Lightning victims don’t carry an electrical charge – they’re safe to touch, but they need medical attention urgently. Phone 999, or the medical emergency number of your own country if you’re not in the UK.

Deaths caused by lightning strikes are usually due to cardiac arrest – learn how to give emergency resuscitation. This page has the well known Vinnie Jones resus video, hands only CPR is a lifesaver.

Watch for two wounds: an entrance and an exit burn. Don’t put anything on them, just cover them with the cleanest, most sterile material you have available at the time.

If possible, move the victim to a safer place – lightning really can strike the same place twice, unfortunately.

Finally, this is a great view of where lightning is striking right now.

Dangers on the beach

Real life issues came calling on me in late spring and early summer, some good (weddings!) and some bad (illness and a few unnameable emergencies). So there was no blogging, but I was still taking pictures, and bearing in mind my determination to post a series about flooding, I thought I’d put up these pictures, taken during the storm that killed my garden fence.

Public Sea Safety Information
Public Sea Safety Information
Be Happy And Safe
Be Happy And Safe

The media love stories about sharks in British waters (though here’s a more realistic piece from the Beeb last year) but my pictures to the left show the real dangers: people getting swept off their feet by a large wave and not being able to get back in control, swimmers not realising how dangerous the water temperature and currents can be, people jumping off the piers and either hitting their heads or just not having the strength to swim back to shore. Even on sunny days. And sadly, people jumping in to try to save their dogs: usually, the dogs manage to swim back, and the people drown.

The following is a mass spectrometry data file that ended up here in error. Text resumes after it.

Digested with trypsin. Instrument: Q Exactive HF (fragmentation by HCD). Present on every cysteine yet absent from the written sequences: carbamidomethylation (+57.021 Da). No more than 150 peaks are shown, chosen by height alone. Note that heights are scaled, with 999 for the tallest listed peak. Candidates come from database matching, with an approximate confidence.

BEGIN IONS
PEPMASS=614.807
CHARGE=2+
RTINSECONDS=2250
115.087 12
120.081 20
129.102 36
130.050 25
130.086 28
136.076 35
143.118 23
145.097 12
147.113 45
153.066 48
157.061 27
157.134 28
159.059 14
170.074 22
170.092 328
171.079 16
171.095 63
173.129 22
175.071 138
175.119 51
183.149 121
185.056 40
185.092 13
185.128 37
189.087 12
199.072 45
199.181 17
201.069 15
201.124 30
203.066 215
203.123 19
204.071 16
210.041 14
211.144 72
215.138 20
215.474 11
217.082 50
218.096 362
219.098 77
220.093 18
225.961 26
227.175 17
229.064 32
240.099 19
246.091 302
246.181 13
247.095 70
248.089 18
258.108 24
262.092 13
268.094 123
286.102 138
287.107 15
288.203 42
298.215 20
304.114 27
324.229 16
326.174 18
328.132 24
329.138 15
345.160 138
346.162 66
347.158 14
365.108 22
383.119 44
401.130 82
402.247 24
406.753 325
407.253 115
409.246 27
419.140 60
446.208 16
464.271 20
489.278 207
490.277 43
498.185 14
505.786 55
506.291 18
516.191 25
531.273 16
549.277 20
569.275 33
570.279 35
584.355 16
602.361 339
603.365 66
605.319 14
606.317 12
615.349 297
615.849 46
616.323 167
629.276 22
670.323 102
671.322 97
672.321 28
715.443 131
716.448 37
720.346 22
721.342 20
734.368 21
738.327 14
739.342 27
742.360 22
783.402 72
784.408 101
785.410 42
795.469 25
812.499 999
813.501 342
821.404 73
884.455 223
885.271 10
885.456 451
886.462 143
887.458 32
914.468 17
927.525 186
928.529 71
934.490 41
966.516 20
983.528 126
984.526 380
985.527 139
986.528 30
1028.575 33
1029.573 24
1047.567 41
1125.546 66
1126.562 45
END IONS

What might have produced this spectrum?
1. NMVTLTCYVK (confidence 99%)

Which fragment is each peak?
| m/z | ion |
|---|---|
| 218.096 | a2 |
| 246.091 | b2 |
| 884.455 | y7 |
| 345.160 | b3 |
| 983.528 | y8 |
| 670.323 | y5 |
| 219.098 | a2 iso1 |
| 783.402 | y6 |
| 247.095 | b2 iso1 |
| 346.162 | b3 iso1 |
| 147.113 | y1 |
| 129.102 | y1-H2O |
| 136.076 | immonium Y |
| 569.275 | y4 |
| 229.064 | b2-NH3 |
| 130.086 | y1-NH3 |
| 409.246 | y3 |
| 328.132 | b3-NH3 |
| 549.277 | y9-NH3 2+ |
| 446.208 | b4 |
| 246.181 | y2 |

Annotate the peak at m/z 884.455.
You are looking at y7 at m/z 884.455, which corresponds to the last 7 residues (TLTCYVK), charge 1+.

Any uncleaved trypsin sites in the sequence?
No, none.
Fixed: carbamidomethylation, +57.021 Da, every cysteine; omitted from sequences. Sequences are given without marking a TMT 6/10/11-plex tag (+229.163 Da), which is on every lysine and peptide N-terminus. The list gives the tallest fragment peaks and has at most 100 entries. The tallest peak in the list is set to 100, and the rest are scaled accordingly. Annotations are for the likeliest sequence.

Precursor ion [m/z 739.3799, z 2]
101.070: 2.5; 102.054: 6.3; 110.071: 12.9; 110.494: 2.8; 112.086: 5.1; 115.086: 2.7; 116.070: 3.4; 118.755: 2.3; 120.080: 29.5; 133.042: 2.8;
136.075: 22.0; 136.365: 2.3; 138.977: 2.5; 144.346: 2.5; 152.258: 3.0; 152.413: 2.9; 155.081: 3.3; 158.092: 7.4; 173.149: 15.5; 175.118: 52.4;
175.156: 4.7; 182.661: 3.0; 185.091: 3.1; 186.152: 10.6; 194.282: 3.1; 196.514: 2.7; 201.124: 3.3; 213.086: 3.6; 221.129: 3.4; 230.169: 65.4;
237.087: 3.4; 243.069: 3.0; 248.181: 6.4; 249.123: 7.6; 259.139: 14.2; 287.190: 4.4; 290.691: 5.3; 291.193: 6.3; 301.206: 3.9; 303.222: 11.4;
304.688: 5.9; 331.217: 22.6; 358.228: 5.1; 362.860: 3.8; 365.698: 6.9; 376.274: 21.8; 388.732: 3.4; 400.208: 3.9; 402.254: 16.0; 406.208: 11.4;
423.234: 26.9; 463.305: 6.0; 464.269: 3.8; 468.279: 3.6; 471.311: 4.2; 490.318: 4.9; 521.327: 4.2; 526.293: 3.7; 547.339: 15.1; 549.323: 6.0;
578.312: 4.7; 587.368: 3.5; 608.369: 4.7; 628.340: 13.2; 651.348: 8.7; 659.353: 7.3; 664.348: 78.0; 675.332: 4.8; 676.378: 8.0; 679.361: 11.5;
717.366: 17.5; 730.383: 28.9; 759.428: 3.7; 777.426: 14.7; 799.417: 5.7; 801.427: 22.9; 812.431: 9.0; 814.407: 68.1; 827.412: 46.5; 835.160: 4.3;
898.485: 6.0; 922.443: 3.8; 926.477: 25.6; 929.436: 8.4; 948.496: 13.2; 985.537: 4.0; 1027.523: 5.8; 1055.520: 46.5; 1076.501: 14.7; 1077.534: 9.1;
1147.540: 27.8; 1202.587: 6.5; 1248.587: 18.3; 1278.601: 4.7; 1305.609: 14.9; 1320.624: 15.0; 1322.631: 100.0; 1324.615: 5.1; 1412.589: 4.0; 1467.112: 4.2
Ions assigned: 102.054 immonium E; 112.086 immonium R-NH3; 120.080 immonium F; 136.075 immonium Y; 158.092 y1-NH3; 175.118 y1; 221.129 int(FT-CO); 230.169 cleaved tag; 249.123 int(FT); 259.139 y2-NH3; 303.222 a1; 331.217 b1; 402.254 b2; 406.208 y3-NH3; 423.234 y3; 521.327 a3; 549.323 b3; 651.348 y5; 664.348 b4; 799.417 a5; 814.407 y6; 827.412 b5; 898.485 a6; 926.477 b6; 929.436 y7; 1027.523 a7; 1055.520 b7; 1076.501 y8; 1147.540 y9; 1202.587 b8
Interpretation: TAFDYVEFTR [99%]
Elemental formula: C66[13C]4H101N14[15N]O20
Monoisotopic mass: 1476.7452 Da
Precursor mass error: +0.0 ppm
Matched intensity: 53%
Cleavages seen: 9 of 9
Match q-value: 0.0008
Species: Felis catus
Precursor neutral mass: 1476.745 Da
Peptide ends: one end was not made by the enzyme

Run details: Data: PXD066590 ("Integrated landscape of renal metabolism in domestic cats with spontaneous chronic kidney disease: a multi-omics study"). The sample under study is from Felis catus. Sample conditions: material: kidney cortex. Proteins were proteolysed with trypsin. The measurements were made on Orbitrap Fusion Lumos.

All of that is made worse by drunkenness – Brighton is one of the ultimate party towns, of course – and ignorance of the local conditions in particular, and the power of the sea in general. Some of those who die are children, whose parents/guardians let them walk right at the water’s edge during a storm, because they genuinely don’t understand how unpredictable the sea can be. And at Brighton, the shape of the beach causes huge problems, the shingle shelves very steeply in a few places: you can see it in the picture in this second BBC report.